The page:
Instructions regarding the understanding and control of content is not depending on graphical solutions like form, shape, size, visual orientation, location and sound.
- 1.4.1 – Use of colour
The content colour must be separated from the background colour to make it easy to read and understand.
- 1.4.2 – Sound Control
If audio is played for more than 3 seconds there is a mechanism to stop the sound completely or temporarily, or a mechanism that can adjust the volume apart from of the overall volume system.
- 1.4.3 – Contrast (minimum)
Presentation of text and images is required a 4.5:1 contrast. This is not needed if the text is big and holding a 3:1 contrast, or if the text is purely meant for decoration. Logo is a brand and not submitted to contrast requirements.
- 1.4.4 – Text size
It must be possible to enhance text (not subtitles and image titles) up to 200% without using compensatory technology and without loosing any content and functionalities.
- 1.4.5 – Picture of text
Text must be used, not images of text.
- 2.1.1 – Keyboard
All content functionalities is operated through a keyboard interface without the need for timing of the various keystrokes.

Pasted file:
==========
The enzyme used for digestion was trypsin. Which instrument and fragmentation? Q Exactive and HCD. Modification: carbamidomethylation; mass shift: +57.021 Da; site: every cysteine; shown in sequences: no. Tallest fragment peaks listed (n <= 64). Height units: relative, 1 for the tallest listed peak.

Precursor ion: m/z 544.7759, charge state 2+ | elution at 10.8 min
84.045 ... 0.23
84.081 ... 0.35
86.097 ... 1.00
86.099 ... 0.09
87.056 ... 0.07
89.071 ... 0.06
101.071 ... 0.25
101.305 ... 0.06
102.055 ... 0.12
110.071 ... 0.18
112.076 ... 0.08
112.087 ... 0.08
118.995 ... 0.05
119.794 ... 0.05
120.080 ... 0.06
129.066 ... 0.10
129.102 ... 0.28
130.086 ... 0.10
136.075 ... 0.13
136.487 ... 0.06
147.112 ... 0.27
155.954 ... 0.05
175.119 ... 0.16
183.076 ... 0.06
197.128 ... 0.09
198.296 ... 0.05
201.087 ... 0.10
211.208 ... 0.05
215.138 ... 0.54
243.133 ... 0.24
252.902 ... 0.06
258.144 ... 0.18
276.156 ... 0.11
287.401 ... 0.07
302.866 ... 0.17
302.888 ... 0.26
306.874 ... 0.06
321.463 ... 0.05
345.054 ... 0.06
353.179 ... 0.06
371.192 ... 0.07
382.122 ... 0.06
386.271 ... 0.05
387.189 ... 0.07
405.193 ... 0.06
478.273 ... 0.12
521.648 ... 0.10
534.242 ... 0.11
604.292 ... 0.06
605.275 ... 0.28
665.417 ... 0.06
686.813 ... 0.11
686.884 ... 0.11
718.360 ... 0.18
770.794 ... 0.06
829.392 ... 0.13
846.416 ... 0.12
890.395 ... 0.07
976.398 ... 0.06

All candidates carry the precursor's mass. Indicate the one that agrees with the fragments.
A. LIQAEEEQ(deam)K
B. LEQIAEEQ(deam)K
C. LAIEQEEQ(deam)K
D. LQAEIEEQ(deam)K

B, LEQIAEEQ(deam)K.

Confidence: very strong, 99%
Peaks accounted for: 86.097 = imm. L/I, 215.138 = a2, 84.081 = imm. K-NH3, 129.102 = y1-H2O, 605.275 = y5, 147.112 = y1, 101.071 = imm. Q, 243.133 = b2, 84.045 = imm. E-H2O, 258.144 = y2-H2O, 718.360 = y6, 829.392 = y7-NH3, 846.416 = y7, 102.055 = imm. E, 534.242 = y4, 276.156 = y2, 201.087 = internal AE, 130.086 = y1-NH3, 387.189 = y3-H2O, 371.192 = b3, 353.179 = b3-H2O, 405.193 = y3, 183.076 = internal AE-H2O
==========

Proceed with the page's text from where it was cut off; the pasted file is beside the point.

- 2.1.2 – No Keyboard-traps
If there is need for something other than default arrow or tab, or other standard methods of navigation, the user will receive information about which method to use.
- 2.2.1 – Adjustable Speed
Turn off: The user can turn off the time limit before it manifests itself, or
Adjust: The user can adjust the time limit before it manifests itself, using a scale that is at least ten times the duration of the default, or
Extend: The user is notified before the time expires, and gets at least 20 seconds to extend the time limit by a simple action (for example, “press the space bar”), and the user can extend the time limit at least ten times, or
Exceptions in real time: The time limit is a required part of an event in real time (for example, an auction), and there is no alternative to the time limit, or
Necessary exceptions: The time limit is required, and an extension will make the action invalid, or 20-hour exceptions: The time limit is longer than 20 hours.
- 2.2.2 – Pause, stop, hide
For movement, scrolling, or auto updating information applies to both of the following:
Movement, blinking, scrolling: For any moving, blinking or scrolling information that (1) starts automatically, (2) lasts more than five seconds, and (3) are presented simultaneously with other content, there is a mechanism that the user can use to pause, stop, or hide it unless the movement, blinking, or scrolling is part of an action where it is needed.